Florida had five defenders drafted over the first two days of the NFL Draft — and it played without three of them for almost all of the final month of the season and its bowl game. The Gators shut down LSU when it mattered without Jarrad Davis, Marcus Maye, and Alex Anzalone, and actually allowed fewer yards to Florida State and Alabama in lopsided losses than they did in Baton Rouge, with turnovers helping Florida win at LSU and lose convincingly to the Seminoles and Crimson Tide.
But Florida played without those three guys and Collins against Iowa, and thoroughly thrashed the Hawkeyes in that bowl game, allowing their fewest yards per play since October to a team that had done enough to beat Michigan and put up 40 on Nebraska in its last three games. Randy Shannon's simplified calls and new pressure schemes seemed to be part of the difference then, and his different approach might help a younger Florida defense in 2017; Collins, for many of his good qualities, was faulted for getting too clever by half at times, and Shannon's linebackers, both seasoned and raw, have been among the most consistent performers on Florida's defense over the last two seasons.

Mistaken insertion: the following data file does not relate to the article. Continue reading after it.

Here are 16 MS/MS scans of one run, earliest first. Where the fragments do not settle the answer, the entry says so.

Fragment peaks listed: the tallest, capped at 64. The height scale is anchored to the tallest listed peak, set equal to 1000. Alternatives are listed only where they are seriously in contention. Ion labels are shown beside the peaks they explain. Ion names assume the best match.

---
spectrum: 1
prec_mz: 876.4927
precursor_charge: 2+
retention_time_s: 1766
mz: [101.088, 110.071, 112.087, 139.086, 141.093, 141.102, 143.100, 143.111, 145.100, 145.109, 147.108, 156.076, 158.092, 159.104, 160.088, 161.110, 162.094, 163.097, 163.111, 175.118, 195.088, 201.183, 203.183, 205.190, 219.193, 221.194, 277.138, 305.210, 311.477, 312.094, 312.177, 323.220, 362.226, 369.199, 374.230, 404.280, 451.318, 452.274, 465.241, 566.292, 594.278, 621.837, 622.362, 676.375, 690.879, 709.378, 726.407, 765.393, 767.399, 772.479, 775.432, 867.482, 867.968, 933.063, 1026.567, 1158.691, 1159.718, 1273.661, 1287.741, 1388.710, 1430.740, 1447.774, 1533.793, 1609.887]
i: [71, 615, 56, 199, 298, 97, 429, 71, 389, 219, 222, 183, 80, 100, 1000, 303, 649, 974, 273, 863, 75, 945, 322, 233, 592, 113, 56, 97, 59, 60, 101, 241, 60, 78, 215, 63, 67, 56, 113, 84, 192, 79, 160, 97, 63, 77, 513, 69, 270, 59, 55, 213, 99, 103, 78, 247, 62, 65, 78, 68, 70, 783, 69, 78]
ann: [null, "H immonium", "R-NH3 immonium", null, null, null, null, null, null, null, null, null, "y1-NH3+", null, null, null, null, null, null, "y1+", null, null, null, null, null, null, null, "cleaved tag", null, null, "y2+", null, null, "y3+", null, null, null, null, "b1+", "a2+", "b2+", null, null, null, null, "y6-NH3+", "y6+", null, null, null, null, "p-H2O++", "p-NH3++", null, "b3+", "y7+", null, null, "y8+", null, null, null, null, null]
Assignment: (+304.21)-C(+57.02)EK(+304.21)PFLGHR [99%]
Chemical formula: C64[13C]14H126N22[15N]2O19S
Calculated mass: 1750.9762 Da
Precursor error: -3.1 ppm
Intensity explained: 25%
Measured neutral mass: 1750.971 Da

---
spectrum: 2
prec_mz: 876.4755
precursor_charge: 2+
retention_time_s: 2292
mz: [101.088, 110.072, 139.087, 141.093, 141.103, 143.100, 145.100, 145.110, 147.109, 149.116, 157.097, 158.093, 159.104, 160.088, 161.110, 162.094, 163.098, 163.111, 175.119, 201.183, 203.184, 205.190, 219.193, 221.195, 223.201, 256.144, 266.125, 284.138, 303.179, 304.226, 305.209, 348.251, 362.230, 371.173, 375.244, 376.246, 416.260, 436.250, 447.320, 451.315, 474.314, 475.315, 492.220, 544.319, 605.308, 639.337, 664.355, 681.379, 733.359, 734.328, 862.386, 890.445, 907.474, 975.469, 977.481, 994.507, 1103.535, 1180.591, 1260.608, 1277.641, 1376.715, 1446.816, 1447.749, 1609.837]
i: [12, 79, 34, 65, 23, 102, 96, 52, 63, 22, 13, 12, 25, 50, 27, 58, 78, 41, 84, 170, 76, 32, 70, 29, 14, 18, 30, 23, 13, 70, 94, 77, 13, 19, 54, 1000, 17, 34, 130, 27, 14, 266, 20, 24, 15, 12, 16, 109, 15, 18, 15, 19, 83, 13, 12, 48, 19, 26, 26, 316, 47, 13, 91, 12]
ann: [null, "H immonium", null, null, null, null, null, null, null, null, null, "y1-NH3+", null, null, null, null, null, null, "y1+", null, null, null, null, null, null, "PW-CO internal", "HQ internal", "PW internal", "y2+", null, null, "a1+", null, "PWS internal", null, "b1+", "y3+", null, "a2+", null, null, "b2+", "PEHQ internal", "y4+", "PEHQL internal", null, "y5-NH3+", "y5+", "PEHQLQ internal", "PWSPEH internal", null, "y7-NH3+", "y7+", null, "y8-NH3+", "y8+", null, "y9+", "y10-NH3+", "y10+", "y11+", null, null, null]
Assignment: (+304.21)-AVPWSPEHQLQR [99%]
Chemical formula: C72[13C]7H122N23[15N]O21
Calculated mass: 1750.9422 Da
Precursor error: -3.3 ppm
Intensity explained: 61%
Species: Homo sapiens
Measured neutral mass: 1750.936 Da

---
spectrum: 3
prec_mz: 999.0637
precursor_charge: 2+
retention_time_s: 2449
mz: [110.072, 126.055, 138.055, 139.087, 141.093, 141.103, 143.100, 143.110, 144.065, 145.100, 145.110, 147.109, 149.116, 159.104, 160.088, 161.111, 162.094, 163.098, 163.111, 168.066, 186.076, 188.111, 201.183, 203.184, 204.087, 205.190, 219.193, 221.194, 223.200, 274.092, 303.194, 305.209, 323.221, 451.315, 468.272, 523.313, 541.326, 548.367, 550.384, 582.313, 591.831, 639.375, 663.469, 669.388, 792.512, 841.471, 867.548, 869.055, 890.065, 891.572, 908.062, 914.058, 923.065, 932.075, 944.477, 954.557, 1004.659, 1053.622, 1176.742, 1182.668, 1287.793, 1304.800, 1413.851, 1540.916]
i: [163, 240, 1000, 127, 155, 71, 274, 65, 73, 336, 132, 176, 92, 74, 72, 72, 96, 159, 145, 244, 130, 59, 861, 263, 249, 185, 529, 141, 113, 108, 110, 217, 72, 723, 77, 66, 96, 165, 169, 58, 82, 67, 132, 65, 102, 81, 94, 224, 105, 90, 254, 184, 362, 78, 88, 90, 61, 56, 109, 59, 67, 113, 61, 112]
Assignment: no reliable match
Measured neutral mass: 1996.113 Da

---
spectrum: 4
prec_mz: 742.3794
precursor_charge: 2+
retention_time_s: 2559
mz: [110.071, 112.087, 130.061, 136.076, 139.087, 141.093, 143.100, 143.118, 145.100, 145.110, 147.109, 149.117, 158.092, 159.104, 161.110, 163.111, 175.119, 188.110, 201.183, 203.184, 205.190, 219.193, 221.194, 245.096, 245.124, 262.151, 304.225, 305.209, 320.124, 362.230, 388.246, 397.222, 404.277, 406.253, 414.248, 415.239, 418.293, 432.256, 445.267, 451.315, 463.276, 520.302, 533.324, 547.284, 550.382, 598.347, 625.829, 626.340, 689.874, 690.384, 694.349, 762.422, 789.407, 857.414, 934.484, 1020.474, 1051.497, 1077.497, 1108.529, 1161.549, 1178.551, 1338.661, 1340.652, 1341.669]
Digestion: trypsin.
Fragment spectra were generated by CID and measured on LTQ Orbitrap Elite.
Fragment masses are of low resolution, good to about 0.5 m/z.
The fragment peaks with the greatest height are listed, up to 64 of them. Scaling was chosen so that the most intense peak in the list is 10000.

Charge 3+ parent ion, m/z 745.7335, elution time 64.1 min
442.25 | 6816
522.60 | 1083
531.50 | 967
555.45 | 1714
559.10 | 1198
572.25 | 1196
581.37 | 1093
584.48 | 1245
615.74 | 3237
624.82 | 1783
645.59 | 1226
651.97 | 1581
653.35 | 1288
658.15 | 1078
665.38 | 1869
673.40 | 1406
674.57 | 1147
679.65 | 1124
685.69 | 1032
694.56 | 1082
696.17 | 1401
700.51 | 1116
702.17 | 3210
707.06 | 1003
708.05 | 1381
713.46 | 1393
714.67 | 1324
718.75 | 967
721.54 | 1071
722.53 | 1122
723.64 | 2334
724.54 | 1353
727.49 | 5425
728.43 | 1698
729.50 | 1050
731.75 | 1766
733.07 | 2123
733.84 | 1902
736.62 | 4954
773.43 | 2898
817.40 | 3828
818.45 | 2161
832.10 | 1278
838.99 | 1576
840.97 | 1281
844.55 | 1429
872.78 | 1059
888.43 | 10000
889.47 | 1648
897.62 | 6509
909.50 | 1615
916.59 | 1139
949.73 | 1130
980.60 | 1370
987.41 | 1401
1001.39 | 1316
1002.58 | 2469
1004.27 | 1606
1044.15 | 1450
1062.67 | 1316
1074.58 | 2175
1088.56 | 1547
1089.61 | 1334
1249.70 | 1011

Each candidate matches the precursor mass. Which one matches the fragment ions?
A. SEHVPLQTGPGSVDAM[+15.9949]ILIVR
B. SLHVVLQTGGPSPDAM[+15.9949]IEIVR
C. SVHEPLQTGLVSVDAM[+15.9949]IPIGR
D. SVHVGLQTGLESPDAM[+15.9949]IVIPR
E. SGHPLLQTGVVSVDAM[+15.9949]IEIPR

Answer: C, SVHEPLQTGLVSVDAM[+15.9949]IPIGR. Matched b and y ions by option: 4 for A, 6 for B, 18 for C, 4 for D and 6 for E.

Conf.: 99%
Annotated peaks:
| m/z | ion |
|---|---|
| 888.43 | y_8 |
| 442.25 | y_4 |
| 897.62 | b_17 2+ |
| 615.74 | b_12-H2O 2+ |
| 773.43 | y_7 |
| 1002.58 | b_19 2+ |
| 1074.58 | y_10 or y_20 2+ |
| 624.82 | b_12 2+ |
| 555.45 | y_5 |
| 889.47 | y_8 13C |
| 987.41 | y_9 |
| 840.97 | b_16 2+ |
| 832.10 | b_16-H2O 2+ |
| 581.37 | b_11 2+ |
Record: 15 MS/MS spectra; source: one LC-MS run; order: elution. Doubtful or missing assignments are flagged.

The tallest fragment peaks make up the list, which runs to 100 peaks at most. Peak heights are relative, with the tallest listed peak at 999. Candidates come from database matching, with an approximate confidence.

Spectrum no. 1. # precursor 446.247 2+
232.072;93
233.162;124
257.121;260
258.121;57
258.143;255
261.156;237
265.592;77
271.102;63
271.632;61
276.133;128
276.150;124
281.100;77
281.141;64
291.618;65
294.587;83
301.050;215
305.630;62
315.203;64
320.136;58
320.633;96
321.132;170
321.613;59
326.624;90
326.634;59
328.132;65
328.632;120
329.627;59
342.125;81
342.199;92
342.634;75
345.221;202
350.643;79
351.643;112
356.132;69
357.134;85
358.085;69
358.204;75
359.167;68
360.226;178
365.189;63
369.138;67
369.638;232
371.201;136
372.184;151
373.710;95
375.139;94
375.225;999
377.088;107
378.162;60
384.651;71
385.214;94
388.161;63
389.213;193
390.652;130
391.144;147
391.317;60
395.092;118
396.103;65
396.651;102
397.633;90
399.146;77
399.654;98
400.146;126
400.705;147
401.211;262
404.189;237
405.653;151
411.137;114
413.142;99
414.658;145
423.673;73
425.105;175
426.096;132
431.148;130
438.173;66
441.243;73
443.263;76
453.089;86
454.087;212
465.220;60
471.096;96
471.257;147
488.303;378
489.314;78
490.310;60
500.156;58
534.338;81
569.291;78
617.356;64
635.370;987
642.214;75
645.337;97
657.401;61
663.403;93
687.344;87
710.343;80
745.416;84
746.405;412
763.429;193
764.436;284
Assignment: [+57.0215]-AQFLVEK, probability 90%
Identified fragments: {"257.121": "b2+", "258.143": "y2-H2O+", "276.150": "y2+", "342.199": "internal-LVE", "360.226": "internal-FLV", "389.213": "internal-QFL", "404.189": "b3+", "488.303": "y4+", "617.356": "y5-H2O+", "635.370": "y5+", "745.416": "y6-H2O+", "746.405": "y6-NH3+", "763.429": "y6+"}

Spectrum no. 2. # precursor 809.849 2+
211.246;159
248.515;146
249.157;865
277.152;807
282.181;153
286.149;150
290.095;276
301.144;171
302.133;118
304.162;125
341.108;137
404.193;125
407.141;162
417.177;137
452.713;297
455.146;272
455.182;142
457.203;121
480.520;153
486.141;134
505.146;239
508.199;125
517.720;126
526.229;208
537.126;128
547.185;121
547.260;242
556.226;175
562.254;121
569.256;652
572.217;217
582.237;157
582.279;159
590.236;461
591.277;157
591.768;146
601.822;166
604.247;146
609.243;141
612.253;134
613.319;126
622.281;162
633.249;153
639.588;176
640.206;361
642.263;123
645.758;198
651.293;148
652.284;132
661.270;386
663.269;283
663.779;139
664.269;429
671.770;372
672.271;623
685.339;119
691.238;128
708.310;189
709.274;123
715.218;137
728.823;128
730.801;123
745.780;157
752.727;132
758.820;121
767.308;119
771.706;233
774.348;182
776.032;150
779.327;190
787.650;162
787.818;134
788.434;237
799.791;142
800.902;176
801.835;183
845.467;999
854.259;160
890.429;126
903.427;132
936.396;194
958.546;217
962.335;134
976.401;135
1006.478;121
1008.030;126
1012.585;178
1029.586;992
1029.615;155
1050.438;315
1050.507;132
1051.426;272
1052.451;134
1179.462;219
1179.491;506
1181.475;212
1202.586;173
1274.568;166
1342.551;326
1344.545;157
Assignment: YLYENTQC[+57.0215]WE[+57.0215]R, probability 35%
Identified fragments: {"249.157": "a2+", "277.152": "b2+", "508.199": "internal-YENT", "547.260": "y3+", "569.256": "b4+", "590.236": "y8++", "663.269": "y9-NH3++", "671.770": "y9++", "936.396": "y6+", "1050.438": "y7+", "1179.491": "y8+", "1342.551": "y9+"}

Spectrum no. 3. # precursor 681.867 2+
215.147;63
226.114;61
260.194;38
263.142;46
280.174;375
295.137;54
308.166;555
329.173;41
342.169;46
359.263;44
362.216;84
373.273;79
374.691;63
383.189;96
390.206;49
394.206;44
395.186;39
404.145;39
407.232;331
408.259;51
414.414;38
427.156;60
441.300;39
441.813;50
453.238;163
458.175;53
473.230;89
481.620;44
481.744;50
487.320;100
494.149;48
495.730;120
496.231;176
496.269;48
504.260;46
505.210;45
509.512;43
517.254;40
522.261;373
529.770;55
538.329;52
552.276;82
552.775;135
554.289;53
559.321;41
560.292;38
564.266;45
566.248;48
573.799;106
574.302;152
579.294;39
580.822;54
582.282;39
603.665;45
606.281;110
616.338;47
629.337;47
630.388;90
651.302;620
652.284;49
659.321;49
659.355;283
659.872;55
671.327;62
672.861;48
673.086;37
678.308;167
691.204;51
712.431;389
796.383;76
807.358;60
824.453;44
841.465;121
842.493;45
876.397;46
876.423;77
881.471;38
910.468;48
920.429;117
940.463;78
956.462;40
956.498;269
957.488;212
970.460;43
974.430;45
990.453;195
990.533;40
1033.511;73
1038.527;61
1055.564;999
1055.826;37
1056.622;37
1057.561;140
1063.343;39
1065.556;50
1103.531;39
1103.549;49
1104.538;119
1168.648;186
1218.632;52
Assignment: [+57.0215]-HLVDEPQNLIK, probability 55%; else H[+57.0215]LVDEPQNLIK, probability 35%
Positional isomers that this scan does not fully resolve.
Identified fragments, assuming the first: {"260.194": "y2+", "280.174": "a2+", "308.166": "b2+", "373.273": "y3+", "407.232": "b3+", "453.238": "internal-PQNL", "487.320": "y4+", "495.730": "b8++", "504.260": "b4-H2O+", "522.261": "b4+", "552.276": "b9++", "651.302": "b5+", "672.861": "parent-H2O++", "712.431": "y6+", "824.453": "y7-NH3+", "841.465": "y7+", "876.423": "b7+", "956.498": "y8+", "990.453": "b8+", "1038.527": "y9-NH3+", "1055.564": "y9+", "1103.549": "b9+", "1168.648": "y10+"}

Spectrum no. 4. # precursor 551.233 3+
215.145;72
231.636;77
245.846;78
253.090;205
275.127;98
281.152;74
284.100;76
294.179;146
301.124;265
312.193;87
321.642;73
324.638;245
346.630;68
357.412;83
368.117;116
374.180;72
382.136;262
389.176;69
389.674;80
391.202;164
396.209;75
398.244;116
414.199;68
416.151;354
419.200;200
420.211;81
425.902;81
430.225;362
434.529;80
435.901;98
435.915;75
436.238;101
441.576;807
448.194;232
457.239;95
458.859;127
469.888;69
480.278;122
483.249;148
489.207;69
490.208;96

5. Opinions still seem a little mixed with Gator fans on Jim McElwain, despite his success in getting to Atlanta. Does another East title help, or does it still matter more than the offense gets back to scoring big numbers?
I think two East titles that only truly earned two blowout losses to Alabama in Atlanta put in stark relief how far away from national championship contention Florida really has been at the end of these last two seasons, and I think that the Florida defense essentially bleeding out in both of those games (and in both FSU games) after scrapping all year to prop up decent-to-pathetic offenses shows how important it is for the Gators to engineer an attack that can give its defense some room to breathe this season and beyond.
I have long said that I think many Florida fans' Platonic ideal of a winning football team is one that can win games by 52-20 or 51-21 scores, not one that wins by 27-3 or 31-0 counts, but while I've impugned some of those fans for lusting after offense and not fully appreciating Florida's talented defenses of the last half-decade, the pleading for offense is, at this stage, less about stylistic preference and more about accurately calling out a lack of offense as the thing preventing Florida from being a national title contender again. If Florida goes to Atlanta this year and gets blown out by Alabama again, McElwain's going to feel a lot of heat — and rightly so, because he will not have built the offense that can score on heavyweights that he was brought to Gainesville to build.
I'm optimistic about his chances of finally building an offense that can do that sustainably in 2017 — the 2015 and 2016 offenses showed flashes before starting QBs got hurt and/or gun-shy, and Florida has a better shot at keeping its starter healthy this fall than it has had in recent years — but I know full well that another East title isn't going to be enough on its own to keep the noise in the system tamped down.